At the 2018 SXSW EDU conference danah boyd discussed media literacy, and contemporary struggles with media literacy. Namely, she pointed that the focus on skills and practices as applied through various digital tools can do as much harm as good. When we support student development of digital literacies and media literacies – they may use those skills to weaponize extremist groups (on both the left and right – using the American political system).
boyd points to the need to consider, discuss, and reconsider epistemology – how do we make knowledge, how do we discuss knowledge, how is that knowledge valued. Practices and knowledges have significant amounts of overlap – but they are different. That difference between the two is where media literacy falls short. Even incorporating information literacy, and many other xxxxx literacies, these approaches tend to focus on the skills and abilities, how students make knowledge of these existing communication acts without considering the larger cultural context, how knowledge operates, is made, is valued (or devalued) within the larger culture. Essentially, we are in the middle of a culture war that media literacy is ill equipped to engage in.
What I found so compelling about her discussion is the connection to Composition Studies. For decades, Composition Studies has been in a similar culture war. I re-read Yancey’s “Made Not Only in Words: Composition in a New Key” last night and was struck by her bleak picture of diminishing English departments, her tracing of the devaluing of ‘writing’ because of the numerous definitions, ideas, and assumptions held about writing. As we currently read about universities in Wisconsin cutting English programs and majors – reducing English faculty to Composition Instructors (not by title, but content area valued at the institution) it’s clear there is a similar culture war within higher education – or simply an area of the same culture war boyd mentions.
As a Composition Instructor I often hear “students can’t use APA and it’s just a series of rules,” or “students don’t understand grammar,” or “students can’t write.” My job is reduced to rule memorizer and grammar teacher. The understanding of writing, the value it lends to the university is rule based – ignoring the significant evidence that writing supports and develops reading, thinking, agency, identity, and so much more. boyd’s point really resonated with me – I do think that media literacy as supporting skill development is as useless as composition lecturing on grammar and MLA/APA rules. That decontextualizes information, knowledges, ideas, values. It removes these skills/practices from the real-lived situations where writing happens, where media making and consuming happens as if the ideas presented through the use of the correct rules doesn’t matter. It potentially weaponizes writing abilities, similarly to boyd’s discussion of weaponizing media literacy skills.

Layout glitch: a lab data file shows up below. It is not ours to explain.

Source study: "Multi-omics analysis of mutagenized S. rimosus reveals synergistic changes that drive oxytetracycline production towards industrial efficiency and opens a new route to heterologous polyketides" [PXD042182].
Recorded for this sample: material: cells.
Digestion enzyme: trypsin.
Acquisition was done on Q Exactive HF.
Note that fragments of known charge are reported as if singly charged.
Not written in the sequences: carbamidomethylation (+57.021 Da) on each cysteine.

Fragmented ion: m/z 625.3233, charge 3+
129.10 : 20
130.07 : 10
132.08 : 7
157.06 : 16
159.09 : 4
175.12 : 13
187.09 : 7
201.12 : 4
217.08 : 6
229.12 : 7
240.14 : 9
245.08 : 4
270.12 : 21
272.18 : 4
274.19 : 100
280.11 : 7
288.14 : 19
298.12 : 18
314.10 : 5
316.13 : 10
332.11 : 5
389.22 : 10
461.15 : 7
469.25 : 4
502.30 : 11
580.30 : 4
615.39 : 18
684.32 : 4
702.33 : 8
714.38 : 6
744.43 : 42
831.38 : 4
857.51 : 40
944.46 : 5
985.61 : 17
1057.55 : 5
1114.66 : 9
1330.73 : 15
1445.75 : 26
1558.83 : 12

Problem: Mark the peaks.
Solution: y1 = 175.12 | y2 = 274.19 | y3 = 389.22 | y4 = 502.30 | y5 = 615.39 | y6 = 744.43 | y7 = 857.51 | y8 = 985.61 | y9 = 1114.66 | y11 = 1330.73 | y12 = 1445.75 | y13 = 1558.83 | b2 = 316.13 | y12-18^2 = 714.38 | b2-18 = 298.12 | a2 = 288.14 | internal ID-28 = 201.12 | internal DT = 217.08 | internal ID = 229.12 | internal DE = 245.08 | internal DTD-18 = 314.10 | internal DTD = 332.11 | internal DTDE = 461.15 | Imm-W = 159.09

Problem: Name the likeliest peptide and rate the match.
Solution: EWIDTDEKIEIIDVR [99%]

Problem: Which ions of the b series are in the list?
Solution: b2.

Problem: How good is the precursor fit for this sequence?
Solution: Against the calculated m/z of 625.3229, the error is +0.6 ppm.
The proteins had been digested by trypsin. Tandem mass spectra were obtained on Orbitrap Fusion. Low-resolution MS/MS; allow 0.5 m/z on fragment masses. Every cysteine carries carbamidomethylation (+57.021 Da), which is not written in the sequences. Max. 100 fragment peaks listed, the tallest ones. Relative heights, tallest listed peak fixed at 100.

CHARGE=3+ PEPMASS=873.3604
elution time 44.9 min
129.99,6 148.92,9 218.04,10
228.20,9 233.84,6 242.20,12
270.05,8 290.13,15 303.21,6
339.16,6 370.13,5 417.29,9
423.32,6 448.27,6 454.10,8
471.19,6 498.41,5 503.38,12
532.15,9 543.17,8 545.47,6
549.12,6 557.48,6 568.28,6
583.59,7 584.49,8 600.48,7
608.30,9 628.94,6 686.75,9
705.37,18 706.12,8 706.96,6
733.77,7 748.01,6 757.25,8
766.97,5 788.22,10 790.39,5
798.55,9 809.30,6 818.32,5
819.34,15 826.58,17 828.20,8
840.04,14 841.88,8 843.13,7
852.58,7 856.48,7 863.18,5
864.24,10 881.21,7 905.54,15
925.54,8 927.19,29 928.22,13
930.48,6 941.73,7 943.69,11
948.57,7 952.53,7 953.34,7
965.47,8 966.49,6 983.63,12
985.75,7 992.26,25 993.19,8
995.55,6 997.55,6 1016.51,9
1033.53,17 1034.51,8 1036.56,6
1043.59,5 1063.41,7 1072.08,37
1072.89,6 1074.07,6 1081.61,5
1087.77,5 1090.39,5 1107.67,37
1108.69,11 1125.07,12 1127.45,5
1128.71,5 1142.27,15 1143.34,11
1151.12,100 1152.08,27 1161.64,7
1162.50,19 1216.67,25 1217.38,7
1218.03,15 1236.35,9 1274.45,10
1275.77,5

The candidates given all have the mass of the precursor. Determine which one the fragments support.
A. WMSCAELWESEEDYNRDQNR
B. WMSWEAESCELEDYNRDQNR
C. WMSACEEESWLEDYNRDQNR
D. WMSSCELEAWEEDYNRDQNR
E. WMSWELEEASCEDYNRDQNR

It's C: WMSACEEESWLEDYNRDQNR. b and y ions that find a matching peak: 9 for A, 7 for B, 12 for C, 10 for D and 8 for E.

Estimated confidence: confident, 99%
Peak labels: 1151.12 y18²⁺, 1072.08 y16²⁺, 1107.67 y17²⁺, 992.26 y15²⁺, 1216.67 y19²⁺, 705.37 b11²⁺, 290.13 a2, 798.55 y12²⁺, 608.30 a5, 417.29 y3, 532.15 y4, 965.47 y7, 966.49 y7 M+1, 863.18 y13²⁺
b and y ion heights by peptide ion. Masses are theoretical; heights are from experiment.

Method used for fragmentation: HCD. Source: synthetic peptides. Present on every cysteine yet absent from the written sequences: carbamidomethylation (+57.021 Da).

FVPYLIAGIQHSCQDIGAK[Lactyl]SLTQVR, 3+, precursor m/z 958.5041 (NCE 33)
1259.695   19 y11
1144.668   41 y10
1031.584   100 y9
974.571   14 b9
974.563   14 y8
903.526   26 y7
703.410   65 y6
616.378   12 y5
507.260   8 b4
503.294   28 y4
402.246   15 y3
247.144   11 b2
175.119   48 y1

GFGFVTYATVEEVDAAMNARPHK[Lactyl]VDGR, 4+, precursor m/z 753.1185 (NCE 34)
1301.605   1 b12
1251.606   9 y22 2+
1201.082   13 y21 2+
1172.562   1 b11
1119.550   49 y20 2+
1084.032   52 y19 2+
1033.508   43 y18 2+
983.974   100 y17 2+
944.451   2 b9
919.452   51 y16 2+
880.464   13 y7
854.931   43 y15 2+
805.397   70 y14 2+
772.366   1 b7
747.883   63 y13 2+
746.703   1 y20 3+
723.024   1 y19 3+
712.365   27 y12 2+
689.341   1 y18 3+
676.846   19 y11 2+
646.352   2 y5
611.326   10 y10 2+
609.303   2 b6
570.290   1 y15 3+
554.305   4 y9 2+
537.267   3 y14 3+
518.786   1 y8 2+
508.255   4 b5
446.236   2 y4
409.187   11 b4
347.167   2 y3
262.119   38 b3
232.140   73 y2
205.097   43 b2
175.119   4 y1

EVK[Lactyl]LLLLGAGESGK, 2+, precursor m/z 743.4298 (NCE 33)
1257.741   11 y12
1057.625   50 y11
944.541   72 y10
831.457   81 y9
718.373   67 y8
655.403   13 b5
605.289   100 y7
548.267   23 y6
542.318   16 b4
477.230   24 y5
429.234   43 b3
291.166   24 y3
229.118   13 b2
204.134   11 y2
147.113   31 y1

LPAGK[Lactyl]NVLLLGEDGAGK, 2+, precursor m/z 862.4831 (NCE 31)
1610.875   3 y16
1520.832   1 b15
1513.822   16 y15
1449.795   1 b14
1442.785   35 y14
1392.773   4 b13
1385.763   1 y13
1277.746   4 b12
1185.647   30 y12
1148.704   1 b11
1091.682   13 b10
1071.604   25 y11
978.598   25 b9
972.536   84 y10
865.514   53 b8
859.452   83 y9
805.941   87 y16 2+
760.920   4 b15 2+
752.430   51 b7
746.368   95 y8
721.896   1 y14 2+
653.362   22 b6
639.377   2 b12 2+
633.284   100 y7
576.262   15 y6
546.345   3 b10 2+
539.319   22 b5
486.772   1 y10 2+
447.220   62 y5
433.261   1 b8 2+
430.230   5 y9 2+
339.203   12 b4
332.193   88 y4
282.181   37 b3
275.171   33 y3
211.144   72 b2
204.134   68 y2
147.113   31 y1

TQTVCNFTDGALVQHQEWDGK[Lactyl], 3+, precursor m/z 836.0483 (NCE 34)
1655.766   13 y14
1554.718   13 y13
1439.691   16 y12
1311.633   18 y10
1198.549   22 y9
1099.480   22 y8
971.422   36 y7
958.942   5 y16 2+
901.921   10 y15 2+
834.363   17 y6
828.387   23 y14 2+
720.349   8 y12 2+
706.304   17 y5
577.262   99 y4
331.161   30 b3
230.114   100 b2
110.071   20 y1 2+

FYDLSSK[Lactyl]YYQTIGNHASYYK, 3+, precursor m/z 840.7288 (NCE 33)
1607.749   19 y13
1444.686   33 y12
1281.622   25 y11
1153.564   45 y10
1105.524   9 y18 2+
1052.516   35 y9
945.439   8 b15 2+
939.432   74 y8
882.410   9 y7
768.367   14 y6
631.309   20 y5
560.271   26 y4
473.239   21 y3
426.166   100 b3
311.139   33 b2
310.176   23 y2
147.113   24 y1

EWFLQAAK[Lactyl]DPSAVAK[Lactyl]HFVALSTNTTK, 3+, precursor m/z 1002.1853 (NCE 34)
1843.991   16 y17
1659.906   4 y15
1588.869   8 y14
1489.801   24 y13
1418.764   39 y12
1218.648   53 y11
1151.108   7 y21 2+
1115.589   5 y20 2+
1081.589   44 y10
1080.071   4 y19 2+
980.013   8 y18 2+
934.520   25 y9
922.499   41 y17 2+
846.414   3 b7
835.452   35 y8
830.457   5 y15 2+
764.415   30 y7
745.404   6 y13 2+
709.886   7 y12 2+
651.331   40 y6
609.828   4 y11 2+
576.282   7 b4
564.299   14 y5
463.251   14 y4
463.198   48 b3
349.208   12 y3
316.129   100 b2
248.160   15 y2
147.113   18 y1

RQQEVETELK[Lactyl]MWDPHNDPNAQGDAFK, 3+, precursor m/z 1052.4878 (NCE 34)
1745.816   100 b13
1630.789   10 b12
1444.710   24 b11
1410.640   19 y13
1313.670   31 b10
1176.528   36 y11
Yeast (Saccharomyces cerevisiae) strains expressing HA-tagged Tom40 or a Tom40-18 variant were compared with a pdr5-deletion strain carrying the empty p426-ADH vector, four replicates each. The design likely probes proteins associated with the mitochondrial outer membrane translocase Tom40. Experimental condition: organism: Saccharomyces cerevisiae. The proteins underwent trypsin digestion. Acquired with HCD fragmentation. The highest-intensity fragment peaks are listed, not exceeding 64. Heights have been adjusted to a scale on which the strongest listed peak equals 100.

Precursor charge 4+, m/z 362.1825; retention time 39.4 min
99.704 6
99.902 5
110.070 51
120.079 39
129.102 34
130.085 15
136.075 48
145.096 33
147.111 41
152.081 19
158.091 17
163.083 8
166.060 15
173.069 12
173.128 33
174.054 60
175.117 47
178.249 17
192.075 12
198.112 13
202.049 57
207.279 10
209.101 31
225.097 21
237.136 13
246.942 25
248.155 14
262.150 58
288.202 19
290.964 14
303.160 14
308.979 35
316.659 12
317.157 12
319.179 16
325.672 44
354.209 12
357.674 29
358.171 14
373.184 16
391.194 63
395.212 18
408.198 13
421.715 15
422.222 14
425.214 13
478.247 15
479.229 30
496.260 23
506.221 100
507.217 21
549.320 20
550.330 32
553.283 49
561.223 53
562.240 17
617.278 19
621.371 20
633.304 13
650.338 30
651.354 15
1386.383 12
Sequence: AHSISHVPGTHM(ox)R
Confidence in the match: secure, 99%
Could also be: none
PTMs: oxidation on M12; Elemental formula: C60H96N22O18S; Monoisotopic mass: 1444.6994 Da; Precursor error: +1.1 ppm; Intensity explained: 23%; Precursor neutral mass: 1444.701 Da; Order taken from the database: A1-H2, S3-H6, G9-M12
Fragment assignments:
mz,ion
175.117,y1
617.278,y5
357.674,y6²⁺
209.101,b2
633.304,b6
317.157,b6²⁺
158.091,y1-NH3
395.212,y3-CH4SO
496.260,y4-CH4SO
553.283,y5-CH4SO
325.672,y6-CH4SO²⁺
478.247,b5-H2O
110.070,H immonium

As a discipline, many within composition studies are focused on ideas and explorations of transfer. How do we help students understand the contexts they write within, the audiences they write for, the arguments available within those spaces, the practices expected, and the ideas valued as the approaches to helping students recognize the grammar and style guide rules. We spend more time developing epistemology than we discuss rules. Could this be the answer to media literacy – contextualize the skill development, ask students to determine the appropriate media for their message. Both approaches place significant value back on the message. Words matter, ideas matter – let’s spend time discussing that.
The downside to this discussion is always time and content. K-12 teachers prepare students for graduation requirements and standardized testing. Adding one more area of discussion that’s difficult to assess (if 30 students use 30 different media how can that be assessed?) is asking a lot of teachers. Similarly, college composition faculty spend so much time trying to help students think creatively and analytically and critically is there time to add more media literacy into the composition curriculum. I only have students for 15 weeks their freshmen year, and if i’m lucky, 15 weeks their junior year. That is such a short period of time to engage with epistemology, and writing, and disciplinary writing, and discourse community, and and and and…….
I know boyd’s video has been somewhat controversial and my aim is not to critique or defend her. Instead, I want to consider her struggle, the struggle of media literacy, through the lens of the struggle of composition studies as a discipline. Is there anything media literacy can learn from composition studies, and is there anything composition studies can learn from media literacy to help students as they wade into the contemporary culture war?